vol.38|Special Edition Gyogyoshi (Reed Warbler)
Watanabe Seitei
Watanabe Seitei Gyogyoshi (Reed Warbler)

Color on silk, with a box signed and sealed by the artist, futai and ichimonji with artist seal design
130×49㎝ / 227×65㎝

vol.38|Special Edition The Game of Love: Gyogyoshi (Reed Warbler)

The bird I had been waiting for has finally appeared in front of me.

In the “Kacho no Ma” (Hall of Flowers and Birds) of the State Guest House, Akasaka Palace, Tokyo, there are 30 oval cloisonné medallions with flowers and birds painted by Seitei and made by Namikawa Sosuke (introduced in detail in Vol.27 of this column). It is Seitei’s largest public project, and of course, most famous. Each medallion depicts a different bird and includes most of the species introduced in this series so far. Conversely, there are several birds that can be seen only in these cloisonné medallions, which I find very strange. It is hard to imagine the bird-loving Seitei would satisfy with just sketches for cloisonné medallions. I always thought that these birds would appear in other works sometime, somewhere. Finally, the work I had long-awaited has appeared in front of me.

The Reed Warbler (body length 18cm) in this work is a common summer bird that lives in reed fields throughout Japan, and we can often see males chirping on the tip of reeds in early summer. It’s appearance is quite plain and ordinary with light brown feathers, but the loud chirp that sounds like “Gyogyoshi, gyogyoshi, kirikiri” and its bright red beak make them quite unique. Japanese common name, Gyogyoshi, comes from this chirp. Another characteristic of the Reed Warbler is that it is polygamous, which is very rare in birds. Females are responsible for everything from nesting to raising chicks, while males only help carry food to the chicks. The bird is quite one-of-a-kind despite its plain appearance.

In this work, three Reed Warblers are perching on a lush reed bush. The reeds are green and soft, so the season is probably early summer. Perched on soft stems, they have relatively long beaks, legs, and tails, grayish-brown backs, whitish chests and bellies, distinct eyebrow spots above the eyes, and some bristles at the bottom of their beaks. As usual, Seitei’s depiction is very precise. I would always take my hat off to him for his remarkable skill in depicting the firmness of the flight feathers, the suppleness of the tail feathers, and the softness of the body feathers. What I would like you to pay attention to is the depiction of the feet and claws that grasp the reeds. Reed Warbler’s toes have surprisingly strong grip, and the claws are large and sharp. I sometimes capture Reed Warbler in my academic research, and when the claws dig in my skin with its strong grip, it is very painful. Unlike any of the small birds, Reed Warbler’s claws are so big, and Seitei depicts them quite accurately with their toes wrapping around the reed stems. The Reed Warblers in the cloisonné medallions of the Akasaka Palace are also depicted with three birds, with similar figures and poses but the composition is slightly different.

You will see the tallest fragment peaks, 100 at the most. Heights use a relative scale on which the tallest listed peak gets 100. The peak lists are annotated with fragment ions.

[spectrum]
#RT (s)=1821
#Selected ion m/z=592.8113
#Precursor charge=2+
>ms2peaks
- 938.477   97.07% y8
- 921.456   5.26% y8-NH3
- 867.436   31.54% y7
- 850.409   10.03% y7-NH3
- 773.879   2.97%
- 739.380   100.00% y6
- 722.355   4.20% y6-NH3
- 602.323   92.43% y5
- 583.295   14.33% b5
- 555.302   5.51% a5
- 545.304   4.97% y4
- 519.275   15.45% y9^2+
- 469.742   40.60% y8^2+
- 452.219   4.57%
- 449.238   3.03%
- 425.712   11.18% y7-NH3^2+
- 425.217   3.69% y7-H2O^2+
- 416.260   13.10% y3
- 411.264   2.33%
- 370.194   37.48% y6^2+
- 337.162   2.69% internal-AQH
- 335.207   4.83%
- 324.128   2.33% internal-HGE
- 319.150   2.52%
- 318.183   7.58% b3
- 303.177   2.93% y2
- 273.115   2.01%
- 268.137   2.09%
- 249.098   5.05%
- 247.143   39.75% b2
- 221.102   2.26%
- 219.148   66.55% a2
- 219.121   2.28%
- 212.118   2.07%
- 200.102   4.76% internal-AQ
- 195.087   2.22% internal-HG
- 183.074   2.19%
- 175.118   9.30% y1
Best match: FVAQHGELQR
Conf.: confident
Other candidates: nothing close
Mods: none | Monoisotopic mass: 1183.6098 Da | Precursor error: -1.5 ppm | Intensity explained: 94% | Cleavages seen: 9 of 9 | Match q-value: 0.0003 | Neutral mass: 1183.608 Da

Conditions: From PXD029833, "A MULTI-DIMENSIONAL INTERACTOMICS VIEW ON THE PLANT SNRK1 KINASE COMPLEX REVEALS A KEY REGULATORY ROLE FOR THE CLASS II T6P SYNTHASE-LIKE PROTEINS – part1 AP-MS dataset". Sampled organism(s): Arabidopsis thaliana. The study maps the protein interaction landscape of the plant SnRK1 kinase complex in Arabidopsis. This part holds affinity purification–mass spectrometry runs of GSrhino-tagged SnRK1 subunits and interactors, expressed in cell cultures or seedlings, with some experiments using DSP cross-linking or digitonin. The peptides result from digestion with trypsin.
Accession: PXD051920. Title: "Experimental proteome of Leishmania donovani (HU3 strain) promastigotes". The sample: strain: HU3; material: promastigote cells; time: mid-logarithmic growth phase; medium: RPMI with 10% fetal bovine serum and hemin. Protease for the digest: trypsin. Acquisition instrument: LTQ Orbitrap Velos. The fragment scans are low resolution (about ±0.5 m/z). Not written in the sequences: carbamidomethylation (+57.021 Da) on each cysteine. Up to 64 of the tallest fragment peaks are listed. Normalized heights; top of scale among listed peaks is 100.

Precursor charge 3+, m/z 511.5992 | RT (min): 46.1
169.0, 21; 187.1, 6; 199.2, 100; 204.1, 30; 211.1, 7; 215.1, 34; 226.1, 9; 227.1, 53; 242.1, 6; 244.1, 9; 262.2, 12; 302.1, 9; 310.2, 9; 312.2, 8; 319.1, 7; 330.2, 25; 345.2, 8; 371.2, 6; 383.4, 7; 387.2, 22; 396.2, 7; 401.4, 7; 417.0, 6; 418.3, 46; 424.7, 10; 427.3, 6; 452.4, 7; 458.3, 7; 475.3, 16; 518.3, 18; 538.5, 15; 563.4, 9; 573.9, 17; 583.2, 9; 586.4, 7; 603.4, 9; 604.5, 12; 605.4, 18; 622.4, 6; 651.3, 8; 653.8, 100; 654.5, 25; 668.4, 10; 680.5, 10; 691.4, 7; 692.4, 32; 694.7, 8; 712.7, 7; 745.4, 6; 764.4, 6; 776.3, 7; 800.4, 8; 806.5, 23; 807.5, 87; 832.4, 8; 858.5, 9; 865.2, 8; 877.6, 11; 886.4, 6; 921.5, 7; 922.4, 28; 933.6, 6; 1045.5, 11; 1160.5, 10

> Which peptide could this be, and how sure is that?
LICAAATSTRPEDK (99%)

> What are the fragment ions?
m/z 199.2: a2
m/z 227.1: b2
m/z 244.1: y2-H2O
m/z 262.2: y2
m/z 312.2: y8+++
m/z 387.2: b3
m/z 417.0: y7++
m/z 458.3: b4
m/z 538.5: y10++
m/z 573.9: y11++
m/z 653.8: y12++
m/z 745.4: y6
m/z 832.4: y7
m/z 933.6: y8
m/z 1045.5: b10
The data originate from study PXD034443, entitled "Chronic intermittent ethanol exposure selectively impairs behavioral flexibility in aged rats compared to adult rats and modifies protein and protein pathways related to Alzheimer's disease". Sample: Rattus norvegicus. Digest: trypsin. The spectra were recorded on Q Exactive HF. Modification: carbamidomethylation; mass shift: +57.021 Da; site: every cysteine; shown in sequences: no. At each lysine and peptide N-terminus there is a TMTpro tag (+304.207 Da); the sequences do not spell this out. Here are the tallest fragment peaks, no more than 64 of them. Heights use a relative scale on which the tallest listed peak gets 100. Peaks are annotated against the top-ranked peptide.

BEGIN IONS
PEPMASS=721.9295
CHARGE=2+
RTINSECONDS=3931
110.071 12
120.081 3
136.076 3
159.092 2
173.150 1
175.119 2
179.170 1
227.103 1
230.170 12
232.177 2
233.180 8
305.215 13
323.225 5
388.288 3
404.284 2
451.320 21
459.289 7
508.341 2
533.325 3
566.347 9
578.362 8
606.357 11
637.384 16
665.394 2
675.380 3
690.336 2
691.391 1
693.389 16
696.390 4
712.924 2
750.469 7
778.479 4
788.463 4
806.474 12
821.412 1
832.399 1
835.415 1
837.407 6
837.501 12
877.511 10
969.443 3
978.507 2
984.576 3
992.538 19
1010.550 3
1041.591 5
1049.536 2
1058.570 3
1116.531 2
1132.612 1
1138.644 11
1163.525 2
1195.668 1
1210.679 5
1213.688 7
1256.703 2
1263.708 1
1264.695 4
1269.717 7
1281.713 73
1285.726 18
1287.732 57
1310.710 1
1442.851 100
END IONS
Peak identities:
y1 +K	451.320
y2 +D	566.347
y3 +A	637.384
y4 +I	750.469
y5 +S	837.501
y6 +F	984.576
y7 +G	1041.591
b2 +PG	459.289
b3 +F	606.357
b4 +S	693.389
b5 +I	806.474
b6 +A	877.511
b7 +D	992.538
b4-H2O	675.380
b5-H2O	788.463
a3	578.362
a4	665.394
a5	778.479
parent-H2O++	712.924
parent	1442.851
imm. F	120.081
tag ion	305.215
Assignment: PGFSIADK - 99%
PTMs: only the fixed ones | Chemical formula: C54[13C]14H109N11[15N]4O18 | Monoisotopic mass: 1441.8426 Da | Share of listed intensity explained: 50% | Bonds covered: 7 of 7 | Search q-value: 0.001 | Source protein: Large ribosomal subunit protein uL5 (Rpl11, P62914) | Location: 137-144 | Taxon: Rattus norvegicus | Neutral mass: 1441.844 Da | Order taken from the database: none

Now, what is the relationship between these three birds? Of the three birds, the one on the lower left is slightly smaller and distant from the other two. Presumably, this one is female and the other two are males. Let’s take a look at the gaze of the three birds. The male in the upper right is looking towards upper left, the male in the middle is in a left side posture with his eyes turned upward, and the female in the lower left is looking at the upper right, which means the middle one is looking at the bird on the upper right and the one on the bottom left is looking at the other two. By the their gaze, the male→ male, and female → two males, the two males are in the middle of a fight and the female is observing them. Presumably, this is a scene where a single female appears near the border of the territories, and the males are fighting over the female knowing that she is comparing and evaluating them. I believe that this is a passionate work that depicts such a love affair.

Once a person knows something, he cannot return to his previous feelings. The first impression of this work would have been a quiet one with very little movement, but after discovering about the love affair, it only appears tense and passionate. The love story of the Reed Warbler, which is repeated every year in reed fields all over Japan, is forever captured in this serene painting by Seitei.


Author : Masao Takahashi Ph.D. (Ornithologist)
Dr. Masao Takahashi was born 1982 in Hachinohe (Aomori prefecture) and graduated from Rikkyo University’s Graduate School of Science. Dr. Takahashi specializes in behavioral ecology and the conservation of birds that inhabit farmlands and wet grasslands. Focusing on the relation between birds and art, he has participated in various museum and gallery talks.

“Reed Warbler” (Gyogyoshi) is currently on display at Japanese Art Auction MEGURU Vol.16.
For details, please click here.

You can also view the work in person at the Kashima Arts gallery from November 18 (Sat) to November 26 (Sun), so please feel free to drop in!

【Event Outline】
Japanese Art Auction Vol.16
Preview: November 18 (Sat) to November 26 (Sun), 2023
Free admission / Open daily
Hours: 10:00-18:00
Bidding deadline: November 26 (Sun), 2023, 6pm JST
Results: November 28 (Tue), 2023, 3pm JST
Exhibiting Works: Approx. 528 lots
Venue: Kashima Arts
〒104-0031 3-3-2 Kyobashi, Chuo-ku, Tokyo